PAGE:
Let $$K=\{x=(x(n))_n\in l_2(\mathbb{N}):\|x\|_2\le 1\ \text{ and } x(n)\ge 0 \text{ for all } n\in \mathbb{N} \}$$ and define $T:K\to c_0$ by $T(x)=(1-\|x\|_2,x(1),x(2),\ldots)$. Prove :

(1) $T$ is self map on $K$ and $\|Tx-Ty\|_2\le \sqrt{2} \|x-y\|_2$

(2) $T $ does not have fixed points in $K$

my attempt

for (2):

suppose $T$ have fixed point i.e., $Tx=x$

then $(1-\|x\|_2, x(1),x(2),\ldots)=(x(1),x(2),\ldots)$

then $x(1)=1-\|x\|_2, x(2)=x(1), x(3)=x(2),\ldots$

$$\therefore \|x\|_2 =\left(\sum ^n_{n=\infty} |x(n)|^2\right)^\frac{1}{2} = \left(\sum ^n_{n=\infty} (1-\|x\|_2)^2\right)^\frac{1}{2}$$

but how to prove this $x$ is not in $K$?

how to prove (1)

  • $\begingroup$ It seems that your calculation does not match the definition of $T$. $\endgroup$ – Song Mar 24 at 8:01
  • $\begingroup$ @Song..now i edited correctly thank you $\endgroup$ – Inverse Problem Mar 24 at 8:13

For $(2)$ you got that if $Tx = x$ then $$x = (1-\|x\|_2, 1-\|x\|_2, \ldots)$$

so $$+\infty > \|x\|_2^2 = \sum_{n=1}^\infty (1-\|x\|_2)^2$$ The only way this series converges is if $1-\|x\|_2 = 0$, or $\|x\|_2 = 1$, so $x = (1,1,1\ldots )$. But then clearly $\|x\|_2 = +\infty$ and not $1$ so this is a contradiction.

To show that $T$ is actually a map $K \to K$, take $x \in K$ and we claim that $Tx \in K$ as well.

Since $\|x\|_2 \le 1$ we have $1-\|x\|_2 \ge 0$ so

\begin{align} \|Tx\|_2^2 &= (1-\|x\|_2)^2 + \sum_{n=1}^\infty |x_n|^2 \\ &= (1-\|x\|_2)^2 + \|x\|_2^2 \\ &\le (1-\|x\|_2)^2 + 2(1-\|x\|_2)\|x\|_2 + \|x\|_2^2 \\ &= (1-\|x\|_2+\|x\|_2)^2 \\ &= 1 \end{align}

which means $\|Tx\|_2 \le 1$.

Also clearly all coordinates of $$Tx = (1-\|x\|_2, x_1, x_2, \ldots)$$ are nonnegative since $x_n \ge 0, \forall n \in \mathbb{N}$ and $1-\|x\|_2 \ge 0$.

Therefore $Tx \in K$.

  • $\begingroup$ @mechanodroid...thank you so much but i have doubt with how to show $T$ is self map in question (1) $\endgroup$ – Inverse Problem Mar 24 at 10:27
  • $\begingroup$ @InverseProblem Have a look. $\endgroup$ – mechanodroid Mar 24 at 10:42
  • $\begingroup$ @mechanodroid......thank you so much ......for your help $\endgroup$ – Inverse Problem Mar 24 at 12:51
  • $\begingroup$ @mechanodroid...can you give some hint this question please...math.stackexchange.com/questions/3159556/… $\endgroup$ – Inverse Problem Mar 24 at 13:09
  • $\begingroup$ @InverseProblem I have added an answer, can you explain what exactly is $T$ in the definition of $T_n$? $\endgroup$ – mechanodroid Mar 24 at 15:48

You're on the right track.

As you said - $||x||_2 =(\sum ^\infty_{n=1} |1-||x|||_2|^2)^\frac{1}{2}$

There is only one possible way for this sum to converge - if and only if $||x||_2=1$. But in this case, we also get $||x||_2=0$ - a contradiction.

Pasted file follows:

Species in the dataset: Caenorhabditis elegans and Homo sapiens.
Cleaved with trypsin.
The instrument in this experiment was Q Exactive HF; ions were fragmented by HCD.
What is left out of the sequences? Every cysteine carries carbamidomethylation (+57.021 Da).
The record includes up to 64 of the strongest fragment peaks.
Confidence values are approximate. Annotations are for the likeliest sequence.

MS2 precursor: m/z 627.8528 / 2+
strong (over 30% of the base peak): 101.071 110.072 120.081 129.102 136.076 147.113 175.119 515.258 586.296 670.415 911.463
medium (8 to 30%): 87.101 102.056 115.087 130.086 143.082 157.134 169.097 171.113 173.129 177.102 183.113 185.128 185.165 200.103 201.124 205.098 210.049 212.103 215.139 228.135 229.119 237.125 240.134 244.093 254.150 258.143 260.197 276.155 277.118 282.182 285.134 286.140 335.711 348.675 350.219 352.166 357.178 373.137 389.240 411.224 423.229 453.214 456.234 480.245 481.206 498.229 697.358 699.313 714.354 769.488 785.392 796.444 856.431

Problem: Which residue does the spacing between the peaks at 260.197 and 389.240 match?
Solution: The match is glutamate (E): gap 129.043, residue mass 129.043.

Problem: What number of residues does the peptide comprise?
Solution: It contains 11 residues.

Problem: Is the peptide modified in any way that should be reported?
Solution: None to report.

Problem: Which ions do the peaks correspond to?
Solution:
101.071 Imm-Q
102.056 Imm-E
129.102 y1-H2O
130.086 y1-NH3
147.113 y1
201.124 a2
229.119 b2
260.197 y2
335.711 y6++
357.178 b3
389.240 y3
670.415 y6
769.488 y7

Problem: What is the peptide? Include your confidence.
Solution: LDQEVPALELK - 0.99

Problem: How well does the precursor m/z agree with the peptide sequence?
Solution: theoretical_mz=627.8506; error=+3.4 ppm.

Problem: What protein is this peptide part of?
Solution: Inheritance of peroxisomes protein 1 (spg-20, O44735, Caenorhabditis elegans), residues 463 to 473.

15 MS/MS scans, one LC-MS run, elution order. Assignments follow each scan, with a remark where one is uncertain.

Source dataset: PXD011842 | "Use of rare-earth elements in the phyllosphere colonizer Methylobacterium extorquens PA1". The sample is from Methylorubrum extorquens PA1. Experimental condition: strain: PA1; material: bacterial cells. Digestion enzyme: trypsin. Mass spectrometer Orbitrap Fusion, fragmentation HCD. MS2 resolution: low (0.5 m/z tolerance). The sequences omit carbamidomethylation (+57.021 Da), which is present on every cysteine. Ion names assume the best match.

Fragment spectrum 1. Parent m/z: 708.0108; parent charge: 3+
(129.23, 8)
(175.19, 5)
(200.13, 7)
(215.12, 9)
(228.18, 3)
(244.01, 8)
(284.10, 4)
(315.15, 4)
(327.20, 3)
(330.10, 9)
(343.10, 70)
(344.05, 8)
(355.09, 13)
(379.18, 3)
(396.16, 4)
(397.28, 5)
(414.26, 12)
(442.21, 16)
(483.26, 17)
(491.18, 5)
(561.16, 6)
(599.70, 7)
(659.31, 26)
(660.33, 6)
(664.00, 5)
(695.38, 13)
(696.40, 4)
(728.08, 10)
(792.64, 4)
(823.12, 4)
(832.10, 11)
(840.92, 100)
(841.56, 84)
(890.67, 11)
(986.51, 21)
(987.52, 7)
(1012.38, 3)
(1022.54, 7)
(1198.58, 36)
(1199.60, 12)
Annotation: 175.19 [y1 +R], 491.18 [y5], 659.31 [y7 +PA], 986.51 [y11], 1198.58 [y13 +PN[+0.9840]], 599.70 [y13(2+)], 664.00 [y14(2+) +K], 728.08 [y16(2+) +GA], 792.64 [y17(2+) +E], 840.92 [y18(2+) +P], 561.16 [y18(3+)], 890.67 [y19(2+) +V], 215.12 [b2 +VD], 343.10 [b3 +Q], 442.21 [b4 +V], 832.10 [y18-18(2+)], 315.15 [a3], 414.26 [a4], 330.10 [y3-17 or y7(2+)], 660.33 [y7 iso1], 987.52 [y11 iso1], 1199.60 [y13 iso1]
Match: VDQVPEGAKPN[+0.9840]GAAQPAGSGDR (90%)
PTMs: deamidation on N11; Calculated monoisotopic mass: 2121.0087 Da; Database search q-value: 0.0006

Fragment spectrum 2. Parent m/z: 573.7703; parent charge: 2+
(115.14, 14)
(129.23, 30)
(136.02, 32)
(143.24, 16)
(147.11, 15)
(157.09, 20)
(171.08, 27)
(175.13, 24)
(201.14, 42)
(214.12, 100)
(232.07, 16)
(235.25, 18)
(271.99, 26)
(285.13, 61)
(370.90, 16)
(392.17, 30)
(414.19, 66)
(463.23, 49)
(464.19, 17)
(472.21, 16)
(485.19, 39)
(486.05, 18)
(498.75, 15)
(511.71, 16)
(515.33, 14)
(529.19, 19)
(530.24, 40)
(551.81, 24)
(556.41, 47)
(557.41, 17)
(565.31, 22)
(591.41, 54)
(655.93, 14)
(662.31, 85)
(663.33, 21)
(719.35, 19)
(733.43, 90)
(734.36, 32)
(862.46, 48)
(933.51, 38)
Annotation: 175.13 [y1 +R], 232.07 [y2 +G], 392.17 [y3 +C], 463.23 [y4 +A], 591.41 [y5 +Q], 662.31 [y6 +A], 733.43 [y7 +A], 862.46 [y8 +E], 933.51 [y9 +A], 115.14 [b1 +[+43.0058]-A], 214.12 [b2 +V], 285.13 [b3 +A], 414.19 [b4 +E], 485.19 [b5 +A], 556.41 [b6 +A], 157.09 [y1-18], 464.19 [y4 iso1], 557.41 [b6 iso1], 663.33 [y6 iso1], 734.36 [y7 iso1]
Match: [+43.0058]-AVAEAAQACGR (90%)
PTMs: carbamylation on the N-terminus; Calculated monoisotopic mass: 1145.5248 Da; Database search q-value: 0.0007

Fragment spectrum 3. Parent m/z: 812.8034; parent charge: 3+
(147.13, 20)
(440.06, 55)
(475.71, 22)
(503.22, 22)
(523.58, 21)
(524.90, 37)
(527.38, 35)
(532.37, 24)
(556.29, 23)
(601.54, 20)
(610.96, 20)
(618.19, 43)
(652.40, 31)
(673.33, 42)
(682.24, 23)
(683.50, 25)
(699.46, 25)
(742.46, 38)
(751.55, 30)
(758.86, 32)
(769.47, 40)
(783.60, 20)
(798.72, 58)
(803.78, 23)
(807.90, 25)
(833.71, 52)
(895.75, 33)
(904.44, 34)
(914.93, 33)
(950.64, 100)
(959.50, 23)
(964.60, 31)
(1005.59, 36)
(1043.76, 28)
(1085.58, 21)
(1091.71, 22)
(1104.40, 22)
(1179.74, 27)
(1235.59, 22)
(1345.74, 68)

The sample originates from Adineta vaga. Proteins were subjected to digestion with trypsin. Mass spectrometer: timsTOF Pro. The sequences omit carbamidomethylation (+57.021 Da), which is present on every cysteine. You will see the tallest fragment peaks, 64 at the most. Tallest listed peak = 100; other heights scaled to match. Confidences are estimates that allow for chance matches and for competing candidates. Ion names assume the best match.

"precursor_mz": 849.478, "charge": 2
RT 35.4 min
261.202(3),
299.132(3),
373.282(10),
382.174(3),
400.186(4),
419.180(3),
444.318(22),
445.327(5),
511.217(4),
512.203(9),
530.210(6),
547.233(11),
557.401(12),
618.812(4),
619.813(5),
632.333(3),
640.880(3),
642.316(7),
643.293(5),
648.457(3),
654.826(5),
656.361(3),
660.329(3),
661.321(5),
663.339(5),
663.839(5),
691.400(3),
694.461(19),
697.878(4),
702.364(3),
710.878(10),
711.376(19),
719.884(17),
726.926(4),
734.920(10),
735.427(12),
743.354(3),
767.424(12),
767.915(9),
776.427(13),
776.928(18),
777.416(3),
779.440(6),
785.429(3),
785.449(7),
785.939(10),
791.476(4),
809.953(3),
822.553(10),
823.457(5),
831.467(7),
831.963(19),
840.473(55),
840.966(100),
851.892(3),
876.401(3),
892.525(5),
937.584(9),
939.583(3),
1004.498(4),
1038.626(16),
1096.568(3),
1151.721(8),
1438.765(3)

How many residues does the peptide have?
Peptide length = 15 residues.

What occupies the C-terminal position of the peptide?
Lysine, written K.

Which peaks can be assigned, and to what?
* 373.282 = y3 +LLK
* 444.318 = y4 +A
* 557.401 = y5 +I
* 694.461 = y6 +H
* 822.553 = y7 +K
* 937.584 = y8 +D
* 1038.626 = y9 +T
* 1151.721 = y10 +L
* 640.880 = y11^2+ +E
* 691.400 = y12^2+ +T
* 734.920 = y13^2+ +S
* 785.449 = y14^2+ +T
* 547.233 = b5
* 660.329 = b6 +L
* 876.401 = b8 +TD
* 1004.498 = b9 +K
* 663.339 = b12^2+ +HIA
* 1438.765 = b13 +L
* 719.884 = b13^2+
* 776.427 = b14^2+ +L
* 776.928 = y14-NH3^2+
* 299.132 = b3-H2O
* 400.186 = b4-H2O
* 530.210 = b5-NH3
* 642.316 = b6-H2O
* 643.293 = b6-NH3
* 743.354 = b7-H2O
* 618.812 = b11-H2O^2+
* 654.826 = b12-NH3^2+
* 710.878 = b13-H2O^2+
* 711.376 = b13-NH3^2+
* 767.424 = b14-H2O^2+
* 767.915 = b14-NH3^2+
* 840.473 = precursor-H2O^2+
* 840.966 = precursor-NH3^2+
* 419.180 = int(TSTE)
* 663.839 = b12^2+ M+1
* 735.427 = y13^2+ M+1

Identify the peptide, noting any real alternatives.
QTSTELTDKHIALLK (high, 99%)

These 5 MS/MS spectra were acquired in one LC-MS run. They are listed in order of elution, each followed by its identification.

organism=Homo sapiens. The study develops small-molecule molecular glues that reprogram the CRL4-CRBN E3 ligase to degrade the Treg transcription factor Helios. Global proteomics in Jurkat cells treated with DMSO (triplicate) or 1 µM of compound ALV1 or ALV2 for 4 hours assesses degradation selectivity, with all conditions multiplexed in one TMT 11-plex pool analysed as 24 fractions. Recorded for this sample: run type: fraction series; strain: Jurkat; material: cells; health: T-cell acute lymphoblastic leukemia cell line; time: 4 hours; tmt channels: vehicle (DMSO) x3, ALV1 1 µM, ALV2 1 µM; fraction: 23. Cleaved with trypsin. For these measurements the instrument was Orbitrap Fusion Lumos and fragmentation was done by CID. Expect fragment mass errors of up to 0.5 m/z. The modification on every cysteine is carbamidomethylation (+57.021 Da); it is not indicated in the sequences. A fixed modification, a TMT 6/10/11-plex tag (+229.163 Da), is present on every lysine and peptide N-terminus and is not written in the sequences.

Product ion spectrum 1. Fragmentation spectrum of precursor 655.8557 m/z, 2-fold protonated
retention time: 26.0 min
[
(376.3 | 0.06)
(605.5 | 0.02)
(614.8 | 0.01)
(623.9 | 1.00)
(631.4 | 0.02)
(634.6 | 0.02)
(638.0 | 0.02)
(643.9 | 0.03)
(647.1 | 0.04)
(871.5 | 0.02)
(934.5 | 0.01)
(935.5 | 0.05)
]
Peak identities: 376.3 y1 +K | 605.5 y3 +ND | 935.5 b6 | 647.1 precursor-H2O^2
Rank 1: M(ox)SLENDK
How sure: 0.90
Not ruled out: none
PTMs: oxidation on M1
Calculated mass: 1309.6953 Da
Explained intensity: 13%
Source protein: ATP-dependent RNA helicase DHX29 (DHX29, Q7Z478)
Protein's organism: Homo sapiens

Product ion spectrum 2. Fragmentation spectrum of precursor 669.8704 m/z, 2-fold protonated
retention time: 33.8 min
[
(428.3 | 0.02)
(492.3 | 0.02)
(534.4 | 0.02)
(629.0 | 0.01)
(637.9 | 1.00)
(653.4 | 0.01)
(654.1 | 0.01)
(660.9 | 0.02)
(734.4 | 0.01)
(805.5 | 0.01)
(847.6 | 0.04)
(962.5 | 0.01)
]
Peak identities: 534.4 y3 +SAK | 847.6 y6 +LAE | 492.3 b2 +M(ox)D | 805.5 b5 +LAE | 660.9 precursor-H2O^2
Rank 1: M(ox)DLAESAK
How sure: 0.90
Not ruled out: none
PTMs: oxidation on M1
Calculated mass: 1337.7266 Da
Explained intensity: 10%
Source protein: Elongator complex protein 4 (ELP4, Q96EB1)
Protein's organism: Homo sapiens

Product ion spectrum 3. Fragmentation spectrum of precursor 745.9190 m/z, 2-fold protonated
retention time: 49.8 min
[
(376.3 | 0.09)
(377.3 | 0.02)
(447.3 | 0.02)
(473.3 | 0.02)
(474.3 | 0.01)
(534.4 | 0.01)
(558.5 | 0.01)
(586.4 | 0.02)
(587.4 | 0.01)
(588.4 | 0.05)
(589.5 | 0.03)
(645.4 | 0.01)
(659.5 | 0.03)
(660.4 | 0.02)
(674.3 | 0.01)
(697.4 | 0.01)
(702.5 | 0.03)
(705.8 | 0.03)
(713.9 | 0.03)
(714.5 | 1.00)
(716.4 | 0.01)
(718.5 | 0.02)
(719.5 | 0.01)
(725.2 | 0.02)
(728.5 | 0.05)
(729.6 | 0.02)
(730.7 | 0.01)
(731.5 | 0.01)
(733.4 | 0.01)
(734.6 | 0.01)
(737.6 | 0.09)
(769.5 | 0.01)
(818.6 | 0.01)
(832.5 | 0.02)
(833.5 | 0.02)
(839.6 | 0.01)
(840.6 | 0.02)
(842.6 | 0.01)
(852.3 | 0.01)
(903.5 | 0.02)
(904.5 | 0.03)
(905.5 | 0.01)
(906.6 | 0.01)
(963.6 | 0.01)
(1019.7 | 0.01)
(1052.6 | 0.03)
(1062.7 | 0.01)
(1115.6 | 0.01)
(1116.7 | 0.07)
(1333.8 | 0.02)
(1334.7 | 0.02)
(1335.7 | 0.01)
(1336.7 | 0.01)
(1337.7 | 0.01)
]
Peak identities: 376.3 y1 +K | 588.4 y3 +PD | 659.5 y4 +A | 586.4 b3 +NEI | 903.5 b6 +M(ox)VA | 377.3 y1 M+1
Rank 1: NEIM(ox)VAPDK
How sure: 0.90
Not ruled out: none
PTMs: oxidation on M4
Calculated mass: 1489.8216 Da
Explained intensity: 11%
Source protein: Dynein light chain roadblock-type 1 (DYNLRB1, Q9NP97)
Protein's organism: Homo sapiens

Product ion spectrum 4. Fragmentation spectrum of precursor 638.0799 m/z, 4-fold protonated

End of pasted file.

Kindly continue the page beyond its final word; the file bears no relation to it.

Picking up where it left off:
About (1) - let's try evaluating the required norm:

$||Tx-Ty||_2=||(1-||x||_2,x(1),x(2),...)-(1-||y||_2,y(1),y(2),...)||_2\\=||(||y||_2-||x||_2,x(1)-y(1),x(2)-y(2),...)||_2\\=(|||y||_2-||x||_2|^2+\sum ^\infty_{n=2} |x(n)-y(n)|^2)^\frac{1}{2}\\=(|||y||_2-||x||_2|^2-|x(1)-y(1)|^2+\sum ^\infty_{n=1} |x(n)-y(n)|^2)^\frac{1}{2}\\\leq(||x-y||_2^2-|x(1)-y(1)|^2+||x-y||_2^2)^\frac{1}{2}\\=(2||x-y||_2^2-|x(1)-y(1)|^2)^\frac{1}{2}\\ \leq \sqrt2||x-y||_2$

(Every $\leq$ sign is due to triangle inequality)

  • $\begingroup$ ..can you tell me how to prove self map $\endgroup$ – Inverse Problem Mar 24 at 9:09
  • $\begingroup$ I'm not familiar with that term, what does it mean? $\endgroup$ – GSofer Mar 24 at 9:11
  • $\begingroup$ it means that we have to prove $T$ map from $K$ to $K$ $\endgroup$ – Inverse Problem Mar 24 at 9:13

It seems to me one may not need the assumption $x(n)\geq 0$. In fact, if $Tx=x$, then $\|Tx\|^2=\|x\|^2$ which says $(1-\|x\|)^2+x(1)^2+x(2)^2...=x(1)^2+x(2)^2+...$, so we see $\|x\|=1$. Then $x(1)=0$. Let $n$ be the first integer with $x(n)\neq 0$, there exists such $n$ since $\|x\|=1$. So $x(n-1)=0$, but the $n$-th component in $Tx$ is $x(n-1)=0$, contradicts $Tx=x$ and $x(n)\neq 0$.

Part 1: $\|Tx-Ty\|^2=[(1-\|x\|)-(1-\|y\|)]^2+[x(1)-y(1)]^2+...=(\|x\|-\|y\|)^2+\|x-y\|^2\leq \|x-y\|^2+\|x-y\|^2=2\|x-y\|^2$ .

  • $\begingroup$ Ding....can you tell how to prove this is self map $\endgroup$ – Inverse Problem Mar 24 at 9:08
  • $\begingroup$ From $\|x\|\leq 1$, the condition $x(n)\geq 0$ is preserved by $T$. Next, $\|Tx\|^2=(1-\|x\|)^2+\|x|^2\leq 1$, here one uses the elementary inequality $(1-a)^2+a^2\leq 1$ when $0\leq a\leq 1$, which can be checked by finding the maximum of $(1-a)^2+a^2$ on $[0, 1]$. $\endgroup$ – Yu Ding Mar 24 at 9:17
  • $\begingroup$ what is this mean when u want to prove a map is self map it means we have to prove that map itself to a set\ $\endgroup$ – Inverse Problem Mar 24 at 9:19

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